~~Caving News June 2015 – In Car Entertainment
The word that sprang to mind as we trudged up the path towards Trow Gill was “foreboding”. I had been reading the descriptions of Car Pot in the caving guides: “...the original tight deep hole”; “a constricted crawl, a letter box squeeze, and some awkward pitch heads ...”; “cavers who are not physically or psychologically excluded by these difficulties should have a peaceful time...”
The slopes of Ingleborough are punctured by multitudinous entrances to caves of every kind from benign to “we must be mad.” They include the impressive Gaping Gill, which non-cavers can visit when local caving clubs set up a motorised winch. Cavers with only basic experience can enter Gaping Gill via Bar Pot, Wade’s Entrance and two or three other entrances. But close by there are caves that are included in the guidebook, “Not for the Faint-Hearted.”
We found the entrance to Car Pot – a deep hollow in the moor – without extensive searching. Alex had been there before and he took exactly the right line across the featureless moor. The first pitch starts immediately inside the entrance and it got us off to a good start, being as easy as any you could find. Bright optimism was already sweeping away the sense of foreboding.
That was when a large boulder shifted under Alex’s weight and slid into the tiny passage that was the way on, leaving insufficient space for us to get through. Alex tried kicking at it and hooking it with one foot to pull it back but it did not move. He managed to contort himself enough to reach over the boulder with one hand so that he could thread a sling round it. He attached a rope and we all pulled. The sling came off. We recovered our dignity and tried again – lots of times. I took Alex’s place and we continued our tug-of-war. The boulder moved a centimeter and got stuck in an even more inconvenient place, but the sling stayed on. We kicked and heaved for close to an hour before we dragged the boulder back up the slope just far enough. The brave Alex got onto the far side and packed smaller rocks under the boulder until it could be described as “stable” – the term favoured by the medical profession for subjects who have not fallen into final collapse but still might.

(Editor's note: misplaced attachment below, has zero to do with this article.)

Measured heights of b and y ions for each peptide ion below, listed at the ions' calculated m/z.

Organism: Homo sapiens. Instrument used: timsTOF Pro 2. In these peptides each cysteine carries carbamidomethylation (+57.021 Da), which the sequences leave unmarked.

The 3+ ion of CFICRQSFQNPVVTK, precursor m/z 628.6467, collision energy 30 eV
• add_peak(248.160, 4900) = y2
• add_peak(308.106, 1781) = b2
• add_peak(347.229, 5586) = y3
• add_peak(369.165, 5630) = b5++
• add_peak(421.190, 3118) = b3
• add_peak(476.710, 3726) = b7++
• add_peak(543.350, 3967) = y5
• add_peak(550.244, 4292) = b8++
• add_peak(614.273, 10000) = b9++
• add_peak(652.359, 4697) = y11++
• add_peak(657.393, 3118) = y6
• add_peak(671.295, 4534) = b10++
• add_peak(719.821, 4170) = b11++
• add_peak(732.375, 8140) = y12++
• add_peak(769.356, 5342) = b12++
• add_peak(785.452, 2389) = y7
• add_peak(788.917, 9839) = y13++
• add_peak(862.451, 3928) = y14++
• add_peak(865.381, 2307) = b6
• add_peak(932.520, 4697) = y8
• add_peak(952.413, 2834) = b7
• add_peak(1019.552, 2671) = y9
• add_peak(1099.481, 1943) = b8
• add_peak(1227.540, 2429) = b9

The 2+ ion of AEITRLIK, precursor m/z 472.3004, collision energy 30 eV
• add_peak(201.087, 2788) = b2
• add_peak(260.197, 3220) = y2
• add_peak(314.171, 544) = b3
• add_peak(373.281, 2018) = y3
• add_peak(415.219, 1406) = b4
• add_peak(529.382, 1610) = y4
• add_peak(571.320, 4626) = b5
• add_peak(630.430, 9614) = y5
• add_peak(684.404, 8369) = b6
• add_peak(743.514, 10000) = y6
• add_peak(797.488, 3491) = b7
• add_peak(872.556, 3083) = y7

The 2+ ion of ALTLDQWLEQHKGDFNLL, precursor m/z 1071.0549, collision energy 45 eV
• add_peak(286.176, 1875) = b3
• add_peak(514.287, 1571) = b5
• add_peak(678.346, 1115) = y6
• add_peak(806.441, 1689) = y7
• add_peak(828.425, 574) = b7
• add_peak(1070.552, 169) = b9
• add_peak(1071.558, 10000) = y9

The short passage beyond the boulder was small enough to require us to lie on our sides, and round a tight corner it ended above a hole – the second pitch. It was easier than it looked because some footholds just the right distance down the hole allowed you to stand while you finished sorting out your gear. From the bottom of the pitch things got harder. The books advised that, to descend a narrow slot and then shuffle the length of “Baptistry Crawl,” you needed to take off your harness and associated gear, and that tackle bags should be hauled through. Why it is called “Baptistry Crawl” is not clear since at no point is it possible to crawl. For most of the way you lie on your side or your back with one arm stuck out ahead of you, Superman-style, and push as best you can with the foot at the end of whichever leg you are able to move. We hardened crew like to think we shot through it, nevertheless, in no time at all.
Getting onto the pitch beyond the crawl involved an inelegant backwards squeeze over a ledge but from the bottom of the pitch everything changed. The remaining pitches were airy and delightful, although the elderly bolts from which we were suspended caused slight unease. The books said you could explore the walking-sized passage at the bottom in both directions, allowing forty minutes in one direction and thirty in the other. Having spent so long boulder-shifting we did not have time to do both. We chose the thirty-minute option. Soon we reached the features that attract cavers to Car Pot. Above and around us were some of the best formations to be found in Yorkshire: snow-white stalactites, stalagmites, and columns; multicoloured curtains of flowstone – one especially large and spectacular; distorted helictites – even one that had grown right round on itself to form a closed circle. The effort of getting to these grottos really had been worthwhile and we marvelled at everything we saw.
All that remained was to get out again.